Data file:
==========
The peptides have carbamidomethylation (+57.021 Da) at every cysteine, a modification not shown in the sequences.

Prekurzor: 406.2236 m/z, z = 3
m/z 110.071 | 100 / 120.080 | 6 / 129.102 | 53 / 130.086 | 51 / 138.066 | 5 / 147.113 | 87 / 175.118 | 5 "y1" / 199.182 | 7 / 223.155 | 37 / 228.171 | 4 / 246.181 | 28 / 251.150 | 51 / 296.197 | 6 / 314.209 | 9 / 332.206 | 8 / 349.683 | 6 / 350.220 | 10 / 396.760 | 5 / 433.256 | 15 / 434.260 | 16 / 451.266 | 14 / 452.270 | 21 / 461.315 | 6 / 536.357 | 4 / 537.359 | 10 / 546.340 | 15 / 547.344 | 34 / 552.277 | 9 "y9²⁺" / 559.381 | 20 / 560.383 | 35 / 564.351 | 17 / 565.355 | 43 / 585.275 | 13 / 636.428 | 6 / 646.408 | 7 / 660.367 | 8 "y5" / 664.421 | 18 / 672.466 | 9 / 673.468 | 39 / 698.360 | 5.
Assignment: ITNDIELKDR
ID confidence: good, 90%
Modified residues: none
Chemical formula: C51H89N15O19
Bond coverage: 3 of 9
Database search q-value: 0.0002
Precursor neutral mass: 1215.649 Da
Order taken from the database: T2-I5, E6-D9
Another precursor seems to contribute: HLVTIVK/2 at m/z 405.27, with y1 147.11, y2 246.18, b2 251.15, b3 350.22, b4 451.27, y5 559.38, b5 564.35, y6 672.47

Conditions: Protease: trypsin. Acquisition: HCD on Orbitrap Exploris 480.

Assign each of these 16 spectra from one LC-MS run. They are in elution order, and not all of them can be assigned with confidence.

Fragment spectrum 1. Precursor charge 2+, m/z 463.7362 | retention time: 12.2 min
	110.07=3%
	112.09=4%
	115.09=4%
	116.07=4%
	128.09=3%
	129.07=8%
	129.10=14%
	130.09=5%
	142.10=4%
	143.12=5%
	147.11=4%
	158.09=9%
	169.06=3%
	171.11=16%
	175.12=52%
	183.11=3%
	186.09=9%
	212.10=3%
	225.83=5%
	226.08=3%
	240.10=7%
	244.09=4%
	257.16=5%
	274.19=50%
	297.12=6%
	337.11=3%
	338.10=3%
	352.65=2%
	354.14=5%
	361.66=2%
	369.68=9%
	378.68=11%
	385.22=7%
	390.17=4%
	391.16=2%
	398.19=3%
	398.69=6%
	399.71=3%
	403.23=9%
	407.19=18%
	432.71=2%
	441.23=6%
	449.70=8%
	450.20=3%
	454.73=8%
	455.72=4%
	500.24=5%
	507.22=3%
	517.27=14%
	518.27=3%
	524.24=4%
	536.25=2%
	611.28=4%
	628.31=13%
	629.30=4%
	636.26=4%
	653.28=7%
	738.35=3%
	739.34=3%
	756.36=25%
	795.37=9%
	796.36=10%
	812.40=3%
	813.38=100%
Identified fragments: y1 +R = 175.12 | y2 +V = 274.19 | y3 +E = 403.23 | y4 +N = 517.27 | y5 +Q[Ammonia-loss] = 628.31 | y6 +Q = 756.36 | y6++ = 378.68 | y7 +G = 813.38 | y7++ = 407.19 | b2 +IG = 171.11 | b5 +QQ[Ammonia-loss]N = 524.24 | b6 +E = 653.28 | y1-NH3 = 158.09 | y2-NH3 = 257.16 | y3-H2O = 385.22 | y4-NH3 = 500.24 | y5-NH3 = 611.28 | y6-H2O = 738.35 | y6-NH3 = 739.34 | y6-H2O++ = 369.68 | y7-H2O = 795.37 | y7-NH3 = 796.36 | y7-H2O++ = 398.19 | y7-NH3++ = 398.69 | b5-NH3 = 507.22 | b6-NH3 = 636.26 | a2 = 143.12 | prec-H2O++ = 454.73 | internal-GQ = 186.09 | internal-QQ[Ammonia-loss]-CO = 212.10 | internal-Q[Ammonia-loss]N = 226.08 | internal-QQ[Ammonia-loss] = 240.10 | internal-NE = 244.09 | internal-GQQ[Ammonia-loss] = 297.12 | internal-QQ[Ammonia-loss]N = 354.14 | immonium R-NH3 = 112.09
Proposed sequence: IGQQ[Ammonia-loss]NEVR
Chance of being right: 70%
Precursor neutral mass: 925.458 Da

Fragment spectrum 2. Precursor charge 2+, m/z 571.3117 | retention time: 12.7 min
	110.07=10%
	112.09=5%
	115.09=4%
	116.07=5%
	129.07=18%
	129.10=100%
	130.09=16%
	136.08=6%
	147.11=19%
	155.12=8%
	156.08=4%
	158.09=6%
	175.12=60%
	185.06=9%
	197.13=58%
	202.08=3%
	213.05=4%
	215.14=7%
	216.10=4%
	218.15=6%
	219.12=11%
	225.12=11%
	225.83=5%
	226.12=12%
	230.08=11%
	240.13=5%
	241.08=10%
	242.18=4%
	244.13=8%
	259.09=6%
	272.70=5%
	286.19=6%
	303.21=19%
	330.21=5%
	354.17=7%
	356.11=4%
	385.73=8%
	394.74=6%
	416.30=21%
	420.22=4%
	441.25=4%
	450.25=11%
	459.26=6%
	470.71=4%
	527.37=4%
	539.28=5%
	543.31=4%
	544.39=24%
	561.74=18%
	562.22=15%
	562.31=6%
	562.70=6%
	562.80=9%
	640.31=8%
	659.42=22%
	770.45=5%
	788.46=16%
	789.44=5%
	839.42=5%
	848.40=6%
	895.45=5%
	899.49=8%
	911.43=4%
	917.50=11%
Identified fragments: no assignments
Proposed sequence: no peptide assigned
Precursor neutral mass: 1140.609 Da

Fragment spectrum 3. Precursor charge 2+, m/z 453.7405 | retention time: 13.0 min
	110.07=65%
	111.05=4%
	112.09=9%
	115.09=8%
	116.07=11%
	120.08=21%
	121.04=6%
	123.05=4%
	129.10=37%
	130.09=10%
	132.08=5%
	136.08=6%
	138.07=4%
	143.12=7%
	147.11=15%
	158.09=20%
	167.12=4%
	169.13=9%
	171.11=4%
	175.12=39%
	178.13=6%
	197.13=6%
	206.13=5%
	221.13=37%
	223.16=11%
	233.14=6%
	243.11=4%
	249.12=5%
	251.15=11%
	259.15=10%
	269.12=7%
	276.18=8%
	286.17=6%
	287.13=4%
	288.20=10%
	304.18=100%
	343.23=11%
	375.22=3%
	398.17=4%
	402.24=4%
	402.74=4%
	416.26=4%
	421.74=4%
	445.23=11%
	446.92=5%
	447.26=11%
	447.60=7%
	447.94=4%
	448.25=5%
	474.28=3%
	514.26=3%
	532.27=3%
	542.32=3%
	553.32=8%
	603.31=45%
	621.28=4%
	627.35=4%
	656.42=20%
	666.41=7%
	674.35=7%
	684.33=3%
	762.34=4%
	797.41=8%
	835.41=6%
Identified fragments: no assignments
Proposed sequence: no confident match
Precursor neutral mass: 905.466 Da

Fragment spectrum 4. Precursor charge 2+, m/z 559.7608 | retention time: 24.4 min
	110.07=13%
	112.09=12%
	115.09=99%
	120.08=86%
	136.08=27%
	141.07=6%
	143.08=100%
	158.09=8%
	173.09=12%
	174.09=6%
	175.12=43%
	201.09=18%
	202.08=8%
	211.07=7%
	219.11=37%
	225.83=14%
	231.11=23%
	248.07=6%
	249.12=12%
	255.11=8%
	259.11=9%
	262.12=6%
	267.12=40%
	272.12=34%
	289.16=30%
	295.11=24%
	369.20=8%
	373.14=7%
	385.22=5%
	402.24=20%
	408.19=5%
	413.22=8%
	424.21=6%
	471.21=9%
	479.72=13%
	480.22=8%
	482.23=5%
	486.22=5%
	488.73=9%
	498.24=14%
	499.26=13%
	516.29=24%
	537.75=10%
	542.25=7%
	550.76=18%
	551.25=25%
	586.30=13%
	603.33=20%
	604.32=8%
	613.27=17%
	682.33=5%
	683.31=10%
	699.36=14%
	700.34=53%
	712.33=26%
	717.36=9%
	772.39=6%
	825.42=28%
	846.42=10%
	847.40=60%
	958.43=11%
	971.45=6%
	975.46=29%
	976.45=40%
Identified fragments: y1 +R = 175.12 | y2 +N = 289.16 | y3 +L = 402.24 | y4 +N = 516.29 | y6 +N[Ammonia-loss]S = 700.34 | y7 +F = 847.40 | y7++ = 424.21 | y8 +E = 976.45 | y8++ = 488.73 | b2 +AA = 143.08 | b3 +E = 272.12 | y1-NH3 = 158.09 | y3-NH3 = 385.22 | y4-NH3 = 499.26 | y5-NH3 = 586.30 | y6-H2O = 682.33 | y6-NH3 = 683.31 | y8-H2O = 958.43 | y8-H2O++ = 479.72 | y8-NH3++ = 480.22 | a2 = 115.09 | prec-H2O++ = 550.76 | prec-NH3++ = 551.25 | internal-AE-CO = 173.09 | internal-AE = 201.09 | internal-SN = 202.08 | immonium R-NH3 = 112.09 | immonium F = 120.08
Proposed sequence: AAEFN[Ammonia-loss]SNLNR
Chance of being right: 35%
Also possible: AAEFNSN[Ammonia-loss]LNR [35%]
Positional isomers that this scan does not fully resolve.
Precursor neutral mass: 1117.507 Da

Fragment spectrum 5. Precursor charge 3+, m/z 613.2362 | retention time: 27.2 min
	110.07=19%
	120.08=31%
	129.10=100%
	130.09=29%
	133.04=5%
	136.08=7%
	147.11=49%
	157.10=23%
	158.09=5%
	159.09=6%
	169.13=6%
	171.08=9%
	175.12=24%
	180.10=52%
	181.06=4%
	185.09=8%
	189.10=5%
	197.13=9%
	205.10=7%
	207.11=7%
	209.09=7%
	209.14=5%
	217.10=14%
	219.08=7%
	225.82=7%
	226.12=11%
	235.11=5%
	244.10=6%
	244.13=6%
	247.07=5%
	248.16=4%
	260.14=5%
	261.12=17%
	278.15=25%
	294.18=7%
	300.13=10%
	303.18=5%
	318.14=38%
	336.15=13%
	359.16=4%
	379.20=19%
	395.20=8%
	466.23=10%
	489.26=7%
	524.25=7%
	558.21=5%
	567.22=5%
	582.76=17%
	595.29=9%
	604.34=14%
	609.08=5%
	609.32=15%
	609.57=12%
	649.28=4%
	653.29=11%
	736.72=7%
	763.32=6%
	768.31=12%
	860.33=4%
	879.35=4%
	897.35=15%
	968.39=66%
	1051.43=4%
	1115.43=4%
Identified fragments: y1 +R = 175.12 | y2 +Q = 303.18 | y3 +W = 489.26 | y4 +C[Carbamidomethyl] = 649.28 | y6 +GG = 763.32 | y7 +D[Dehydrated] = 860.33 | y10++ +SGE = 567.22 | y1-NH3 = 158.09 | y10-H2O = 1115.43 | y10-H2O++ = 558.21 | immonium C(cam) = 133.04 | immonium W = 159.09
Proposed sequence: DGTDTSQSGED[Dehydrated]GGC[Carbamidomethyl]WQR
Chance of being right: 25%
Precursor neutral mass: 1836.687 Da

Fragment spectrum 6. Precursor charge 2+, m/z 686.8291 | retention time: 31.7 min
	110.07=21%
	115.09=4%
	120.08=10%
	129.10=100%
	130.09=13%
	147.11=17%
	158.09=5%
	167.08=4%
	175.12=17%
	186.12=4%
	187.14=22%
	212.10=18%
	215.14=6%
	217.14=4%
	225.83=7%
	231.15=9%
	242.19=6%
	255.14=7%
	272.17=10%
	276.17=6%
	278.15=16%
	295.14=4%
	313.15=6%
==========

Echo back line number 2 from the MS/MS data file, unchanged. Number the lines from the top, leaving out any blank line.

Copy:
Prekurzor: 406.2236 m/z, z = 3